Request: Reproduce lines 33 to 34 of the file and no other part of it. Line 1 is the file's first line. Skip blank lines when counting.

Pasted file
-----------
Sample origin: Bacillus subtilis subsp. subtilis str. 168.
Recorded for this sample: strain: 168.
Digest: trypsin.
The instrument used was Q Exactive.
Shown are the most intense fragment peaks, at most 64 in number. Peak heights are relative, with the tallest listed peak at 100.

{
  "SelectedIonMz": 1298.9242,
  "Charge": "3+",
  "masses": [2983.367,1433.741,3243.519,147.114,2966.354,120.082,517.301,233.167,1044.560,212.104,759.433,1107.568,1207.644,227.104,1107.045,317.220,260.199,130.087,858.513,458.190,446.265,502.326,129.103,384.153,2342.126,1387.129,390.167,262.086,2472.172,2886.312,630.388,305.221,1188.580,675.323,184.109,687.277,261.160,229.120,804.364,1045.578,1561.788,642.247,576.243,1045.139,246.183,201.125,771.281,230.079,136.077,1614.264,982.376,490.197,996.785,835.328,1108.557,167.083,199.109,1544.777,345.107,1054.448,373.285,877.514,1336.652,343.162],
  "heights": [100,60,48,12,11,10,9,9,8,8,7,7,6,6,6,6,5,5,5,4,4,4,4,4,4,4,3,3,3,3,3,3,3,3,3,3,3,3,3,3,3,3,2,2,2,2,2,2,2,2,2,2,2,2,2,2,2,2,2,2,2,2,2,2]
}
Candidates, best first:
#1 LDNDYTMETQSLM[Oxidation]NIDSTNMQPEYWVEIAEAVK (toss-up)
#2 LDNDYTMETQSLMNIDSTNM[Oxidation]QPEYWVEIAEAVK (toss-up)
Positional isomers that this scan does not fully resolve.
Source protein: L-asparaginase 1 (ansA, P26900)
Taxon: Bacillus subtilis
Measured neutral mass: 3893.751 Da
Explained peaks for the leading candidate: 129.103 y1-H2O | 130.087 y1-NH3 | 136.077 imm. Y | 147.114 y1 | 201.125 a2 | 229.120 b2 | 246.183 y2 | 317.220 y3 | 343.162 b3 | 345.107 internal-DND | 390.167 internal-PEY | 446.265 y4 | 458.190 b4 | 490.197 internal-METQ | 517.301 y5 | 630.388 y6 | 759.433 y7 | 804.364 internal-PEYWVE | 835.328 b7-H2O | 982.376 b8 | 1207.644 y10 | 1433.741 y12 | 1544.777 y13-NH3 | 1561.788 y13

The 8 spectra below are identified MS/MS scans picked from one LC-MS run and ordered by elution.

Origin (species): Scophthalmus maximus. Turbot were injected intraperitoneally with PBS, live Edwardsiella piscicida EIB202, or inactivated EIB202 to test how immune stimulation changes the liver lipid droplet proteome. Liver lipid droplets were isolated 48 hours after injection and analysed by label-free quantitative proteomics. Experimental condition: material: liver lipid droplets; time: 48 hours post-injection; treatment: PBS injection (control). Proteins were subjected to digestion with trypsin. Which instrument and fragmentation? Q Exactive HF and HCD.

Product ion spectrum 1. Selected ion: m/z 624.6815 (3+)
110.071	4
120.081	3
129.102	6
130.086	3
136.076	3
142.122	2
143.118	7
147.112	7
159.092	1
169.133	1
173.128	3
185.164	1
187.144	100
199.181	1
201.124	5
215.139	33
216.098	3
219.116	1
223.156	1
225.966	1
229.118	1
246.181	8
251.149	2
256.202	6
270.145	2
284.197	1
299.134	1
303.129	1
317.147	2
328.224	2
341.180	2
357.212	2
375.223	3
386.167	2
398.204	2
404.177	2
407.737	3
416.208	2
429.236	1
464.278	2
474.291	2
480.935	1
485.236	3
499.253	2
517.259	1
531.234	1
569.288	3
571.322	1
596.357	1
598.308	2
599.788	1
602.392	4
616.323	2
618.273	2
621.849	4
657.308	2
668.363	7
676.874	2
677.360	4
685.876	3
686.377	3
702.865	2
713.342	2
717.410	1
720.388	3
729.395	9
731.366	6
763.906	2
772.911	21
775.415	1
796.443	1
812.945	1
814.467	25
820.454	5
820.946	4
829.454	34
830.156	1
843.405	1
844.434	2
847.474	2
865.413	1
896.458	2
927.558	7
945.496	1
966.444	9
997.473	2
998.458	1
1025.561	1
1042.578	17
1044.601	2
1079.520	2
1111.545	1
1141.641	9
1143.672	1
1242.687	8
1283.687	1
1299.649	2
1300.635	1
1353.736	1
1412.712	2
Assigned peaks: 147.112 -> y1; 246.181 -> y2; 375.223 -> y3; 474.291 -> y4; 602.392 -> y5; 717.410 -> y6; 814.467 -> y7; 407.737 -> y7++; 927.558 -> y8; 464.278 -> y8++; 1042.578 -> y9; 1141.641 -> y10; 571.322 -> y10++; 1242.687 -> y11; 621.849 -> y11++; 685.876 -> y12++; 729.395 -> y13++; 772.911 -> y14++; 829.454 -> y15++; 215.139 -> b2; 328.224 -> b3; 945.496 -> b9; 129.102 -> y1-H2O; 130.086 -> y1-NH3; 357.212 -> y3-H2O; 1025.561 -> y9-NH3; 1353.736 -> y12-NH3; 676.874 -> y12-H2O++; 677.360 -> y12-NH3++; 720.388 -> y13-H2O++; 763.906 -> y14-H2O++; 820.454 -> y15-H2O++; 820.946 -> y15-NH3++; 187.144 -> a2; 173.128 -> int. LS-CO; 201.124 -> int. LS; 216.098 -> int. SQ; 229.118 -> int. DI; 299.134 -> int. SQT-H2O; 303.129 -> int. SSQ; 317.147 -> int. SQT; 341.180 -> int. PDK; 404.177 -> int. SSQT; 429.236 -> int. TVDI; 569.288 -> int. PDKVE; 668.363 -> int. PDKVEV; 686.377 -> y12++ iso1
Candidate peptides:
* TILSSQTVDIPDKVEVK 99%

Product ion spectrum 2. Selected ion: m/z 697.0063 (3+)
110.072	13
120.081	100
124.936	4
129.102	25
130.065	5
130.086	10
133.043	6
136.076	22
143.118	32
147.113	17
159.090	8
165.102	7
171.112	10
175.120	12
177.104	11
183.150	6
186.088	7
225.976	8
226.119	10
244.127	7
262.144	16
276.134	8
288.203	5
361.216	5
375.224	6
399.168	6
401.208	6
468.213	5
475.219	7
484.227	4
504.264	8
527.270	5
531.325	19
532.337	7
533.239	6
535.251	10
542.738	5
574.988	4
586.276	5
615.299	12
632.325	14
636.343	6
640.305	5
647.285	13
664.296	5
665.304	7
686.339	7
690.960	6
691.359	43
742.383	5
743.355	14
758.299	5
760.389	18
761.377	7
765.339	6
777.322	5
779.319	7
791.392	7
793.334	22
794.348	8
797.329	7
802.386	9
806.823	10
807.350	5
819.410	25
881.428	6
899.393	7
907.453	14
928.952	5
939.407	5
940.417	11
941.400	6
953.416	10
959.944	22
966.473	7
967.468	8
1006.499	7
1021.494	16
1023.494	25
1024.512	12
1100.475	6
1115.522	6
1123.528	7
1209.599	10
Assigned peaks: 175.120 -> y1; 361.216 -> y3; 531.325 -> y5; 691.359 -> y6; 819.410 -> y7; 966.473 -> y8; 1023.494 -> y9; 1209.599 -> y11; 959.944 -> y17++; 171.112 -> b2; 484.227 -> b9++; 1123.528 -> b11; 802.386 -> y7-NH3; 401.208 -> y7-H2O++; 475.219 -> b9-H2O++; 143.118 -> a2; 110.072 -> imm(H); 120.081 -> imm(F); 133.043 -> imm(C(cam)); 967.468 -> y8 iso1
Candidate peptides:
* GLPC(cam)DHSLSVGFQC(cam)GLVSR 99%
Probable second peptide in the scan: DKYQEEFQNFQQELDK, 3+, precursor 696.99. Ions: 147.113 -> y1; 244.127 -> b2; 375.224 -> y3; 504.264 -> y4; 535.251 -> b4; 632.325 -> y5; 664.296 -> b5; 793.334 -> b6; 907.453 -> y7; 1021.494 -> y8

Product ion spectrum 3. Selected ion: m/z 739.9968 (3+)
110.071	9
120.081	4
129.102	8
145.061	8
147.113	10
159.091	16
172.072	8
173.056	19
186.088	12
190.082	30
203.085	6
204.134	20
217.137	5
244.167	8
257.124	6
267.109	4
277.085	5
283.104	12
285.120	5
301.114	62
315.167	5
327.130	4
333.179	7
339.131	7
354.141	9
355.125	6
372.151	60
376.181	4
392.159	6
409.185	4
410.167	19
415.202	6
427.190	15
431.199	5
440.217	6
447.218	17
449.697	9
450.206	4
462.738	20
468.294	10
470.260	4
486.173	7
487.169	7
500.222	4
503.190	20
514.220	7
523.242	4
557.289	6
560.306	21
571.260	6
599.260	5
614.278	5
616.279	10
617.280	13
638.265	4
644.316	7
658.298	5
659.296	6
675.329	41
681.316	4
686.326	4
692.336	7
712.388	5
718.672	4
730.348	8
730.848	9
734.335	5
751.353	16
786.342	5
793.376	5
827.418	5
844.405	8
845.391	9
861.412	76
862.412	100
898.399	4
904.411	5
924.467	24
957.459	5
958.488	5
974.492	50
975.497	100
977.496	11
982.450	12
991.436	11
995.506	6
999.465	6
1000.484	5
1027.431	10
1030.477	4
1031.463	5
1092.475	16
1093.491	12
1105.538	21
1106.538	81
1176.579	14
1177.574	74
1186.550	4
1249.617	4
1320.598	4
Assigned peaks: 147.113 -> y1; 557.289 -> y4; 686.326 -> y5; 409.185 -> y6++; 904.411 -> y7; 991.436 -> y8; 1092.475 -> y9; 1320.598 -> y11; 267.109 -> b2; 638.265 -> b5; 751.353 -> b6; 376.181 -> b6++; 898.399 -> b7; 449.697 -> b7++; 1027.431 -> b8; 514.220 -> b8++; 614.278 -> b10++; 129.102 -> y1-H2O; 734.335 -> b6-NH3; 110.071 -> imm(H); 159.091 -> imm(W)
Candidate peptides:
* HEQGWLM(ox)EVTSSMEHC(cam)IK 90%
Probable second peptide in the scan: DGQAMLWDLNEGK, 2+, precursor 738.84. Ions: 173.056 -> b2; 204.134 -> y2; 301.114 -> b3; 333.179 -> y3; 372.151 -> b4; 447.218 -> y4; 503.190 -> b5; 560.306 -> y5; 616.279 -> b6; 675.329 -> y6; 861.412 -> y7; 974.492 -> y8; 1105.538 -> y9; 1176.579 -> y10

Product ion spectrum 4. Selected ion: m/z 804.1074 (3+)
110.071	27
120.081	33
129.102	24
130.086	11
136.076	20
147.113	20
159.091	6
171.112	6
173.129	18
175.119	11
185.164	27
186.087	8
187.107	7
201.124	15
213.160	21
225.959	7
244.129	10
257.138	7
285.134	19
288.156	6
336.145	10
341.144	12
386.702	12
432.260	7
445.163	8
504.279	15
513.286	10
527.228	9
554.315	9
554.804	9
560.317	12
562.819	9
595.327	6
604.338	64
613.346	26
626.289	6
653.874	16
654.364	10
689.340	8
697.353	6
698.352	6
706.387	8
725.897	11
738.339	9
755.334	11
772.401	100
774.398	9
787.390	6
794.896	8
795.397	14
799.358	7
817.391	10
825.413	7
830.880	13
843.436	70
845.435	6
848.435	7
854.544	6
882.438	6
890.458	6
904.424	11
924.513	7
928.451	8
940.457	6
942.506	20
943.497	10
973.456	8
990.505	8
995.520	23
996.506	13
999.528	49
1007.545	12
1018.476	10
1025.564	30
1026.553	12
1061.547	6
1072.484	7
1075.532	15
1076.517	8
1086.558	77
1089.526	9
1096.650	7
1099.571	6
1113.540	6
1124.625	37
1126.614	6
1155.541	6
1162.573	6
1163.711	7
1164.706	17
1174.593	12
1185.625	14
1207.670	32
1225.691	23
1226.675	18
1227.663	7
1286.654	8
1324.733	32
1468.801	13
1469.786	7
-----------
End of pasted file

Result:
173.128	3
185.164	1